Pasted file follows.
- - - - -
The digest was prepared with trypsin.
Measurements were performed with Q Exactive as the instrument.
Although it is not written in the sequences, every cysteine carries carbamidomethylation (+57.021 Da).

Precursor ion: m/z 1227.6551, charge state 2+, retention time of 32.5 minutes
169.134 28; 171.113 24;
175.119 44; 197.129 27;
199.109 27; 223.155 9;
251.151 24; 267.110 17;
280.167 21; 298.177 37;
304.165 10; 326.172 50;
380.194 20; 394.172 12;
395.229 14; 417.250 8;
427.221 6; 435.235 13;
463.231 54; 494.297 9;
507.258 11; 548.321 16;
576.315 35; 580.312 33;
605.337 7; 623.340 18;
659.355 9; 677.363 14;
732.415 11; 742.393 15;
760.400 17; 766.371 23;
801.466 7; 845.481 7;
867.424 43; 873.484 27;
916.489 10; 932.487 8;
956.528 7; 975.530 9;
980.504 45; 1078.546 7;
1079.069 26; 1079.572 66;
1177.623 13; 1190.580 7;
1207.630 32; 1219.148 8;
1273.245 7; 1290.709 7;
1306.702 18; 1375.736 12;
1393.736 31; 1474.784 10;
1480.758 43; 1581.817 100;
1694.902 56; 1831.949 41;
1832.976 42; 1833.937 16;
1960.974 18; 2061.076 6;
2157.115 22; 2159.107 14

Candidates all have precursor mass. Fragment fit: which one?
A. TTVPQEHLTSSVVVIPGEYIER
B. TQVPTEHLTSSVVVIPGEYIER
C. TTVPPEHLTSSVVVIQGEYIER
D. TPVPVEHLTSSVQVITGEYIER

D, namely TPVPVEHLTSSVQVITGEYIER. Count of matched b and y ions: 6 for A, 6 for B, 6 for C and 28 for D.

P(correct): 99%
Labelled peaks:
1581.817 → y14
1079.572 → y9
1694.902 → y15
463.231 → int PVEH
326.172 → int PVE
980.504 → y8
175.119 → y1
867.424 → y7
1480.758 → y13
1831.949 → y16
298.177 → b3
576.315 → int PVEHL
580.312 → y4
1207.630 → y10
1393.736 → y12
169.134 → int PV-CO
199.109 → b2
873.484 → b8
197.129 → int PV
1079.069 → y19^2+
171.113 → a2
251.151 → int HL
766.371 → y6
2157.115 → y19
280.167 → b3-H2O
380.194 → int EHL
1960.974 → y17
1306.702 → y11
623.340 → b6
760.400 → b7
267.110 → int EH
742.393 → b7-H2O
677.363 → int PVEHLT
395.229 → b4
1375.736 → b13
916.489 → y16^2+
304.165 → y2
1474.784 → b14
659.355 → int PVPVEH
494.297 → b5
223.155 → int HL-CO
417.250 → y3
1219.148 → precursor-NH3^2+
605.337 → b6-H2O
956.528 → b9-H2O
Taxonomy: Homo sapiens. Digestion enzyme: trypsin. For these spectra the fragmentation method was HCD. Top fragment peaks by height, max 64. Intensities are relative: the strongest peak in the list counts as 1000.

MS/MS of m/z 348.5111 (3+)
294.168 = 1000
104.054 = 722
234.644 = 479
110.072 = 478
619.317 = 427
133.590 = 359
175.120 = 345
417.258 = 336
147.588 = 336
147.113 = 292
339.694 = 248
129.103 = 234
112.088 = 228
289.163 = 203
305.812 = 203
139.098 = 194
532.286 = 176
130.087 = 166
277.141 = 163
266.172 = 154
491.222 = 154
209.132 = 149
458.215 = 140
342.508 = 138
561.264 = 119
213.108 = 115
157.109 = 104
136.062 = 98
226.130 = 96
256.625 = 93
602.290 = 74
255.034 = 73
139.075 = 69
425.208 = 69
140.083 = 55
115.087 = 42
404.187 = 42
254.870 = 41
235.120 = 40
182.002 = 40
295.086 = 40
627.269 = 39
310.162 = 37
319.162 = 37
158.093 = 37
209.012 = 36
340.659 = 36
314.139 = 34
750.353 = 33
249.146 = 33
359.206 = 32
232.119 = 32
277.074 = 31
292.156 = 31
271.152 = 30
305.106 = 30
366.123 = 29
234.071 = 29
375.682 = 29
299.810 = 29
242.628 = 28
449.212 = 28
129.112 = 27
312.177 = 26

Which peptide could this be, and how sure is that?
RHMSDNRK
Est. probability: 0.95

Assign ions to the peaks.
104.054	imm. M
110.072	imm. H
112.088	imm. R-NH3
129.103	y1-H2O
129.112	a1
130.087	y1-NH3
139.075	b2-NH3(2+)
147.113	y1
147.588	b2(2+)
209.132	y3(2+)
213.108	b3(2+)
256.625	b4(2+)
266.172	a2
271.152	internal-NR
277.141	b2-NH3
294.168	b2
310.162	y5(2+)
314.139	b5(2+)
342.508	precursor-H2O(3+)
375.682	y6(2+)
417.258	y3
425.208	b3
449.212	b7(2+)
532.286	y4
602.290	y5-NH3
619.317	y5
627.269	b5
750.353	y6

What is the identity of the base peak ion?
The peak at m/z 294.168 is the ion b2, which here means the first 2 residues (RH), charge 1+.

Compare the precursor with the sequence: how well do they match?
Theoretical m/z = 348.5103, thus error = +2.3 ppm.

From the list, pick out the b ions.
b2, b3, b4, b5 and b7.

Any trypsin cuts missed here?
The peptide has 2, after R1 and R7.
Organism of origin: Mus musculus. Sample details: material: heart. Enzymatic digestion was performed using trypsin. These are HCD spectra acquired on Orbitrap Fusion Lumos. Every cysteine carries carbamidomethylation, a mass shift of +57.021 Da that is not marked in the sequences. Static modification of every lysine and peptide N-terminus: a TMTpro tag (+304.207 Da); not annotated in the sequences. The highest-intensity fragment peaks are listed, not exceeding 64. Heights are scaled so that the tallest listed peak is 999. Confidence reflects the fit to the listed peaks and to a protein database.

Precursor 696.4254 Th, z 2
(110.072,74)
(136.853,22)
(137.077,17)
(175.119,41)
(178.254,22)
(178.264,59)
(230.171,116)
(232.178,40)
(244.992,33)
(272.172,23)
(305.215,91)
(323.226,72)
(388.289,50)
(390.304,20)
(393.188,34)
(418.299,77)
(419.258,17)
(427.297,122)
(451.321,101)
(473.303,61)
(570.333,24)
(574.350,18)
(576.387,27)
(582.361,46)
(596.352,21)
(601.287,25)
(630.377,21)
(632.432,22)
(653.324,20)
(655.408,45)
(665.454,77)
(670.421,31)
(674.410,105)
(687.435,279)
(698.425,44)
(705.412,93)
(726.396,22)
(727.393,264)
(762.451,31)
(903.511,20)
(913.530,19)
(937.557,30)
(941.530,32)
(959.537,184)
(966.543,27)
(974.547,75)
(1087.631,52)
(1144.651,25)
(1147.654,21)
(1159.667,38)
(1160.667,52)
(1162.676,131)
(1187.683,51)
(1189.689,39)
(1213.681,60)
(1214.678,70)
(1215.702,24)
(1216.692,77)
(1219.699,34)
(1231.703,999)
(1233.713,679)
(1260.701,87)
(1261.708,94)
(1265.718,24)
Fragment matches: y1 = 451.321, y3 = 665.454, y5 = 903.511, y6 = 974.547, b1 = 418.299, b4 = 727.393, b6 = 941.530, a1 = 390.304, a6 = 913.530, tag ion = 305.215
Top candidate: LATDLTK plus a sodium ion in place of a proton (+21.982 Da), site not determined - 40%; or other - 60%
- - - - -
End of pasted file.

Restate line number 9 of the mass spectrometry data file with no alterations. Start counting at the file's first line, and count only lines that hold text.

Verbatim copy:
280.167 21; 298.177 37;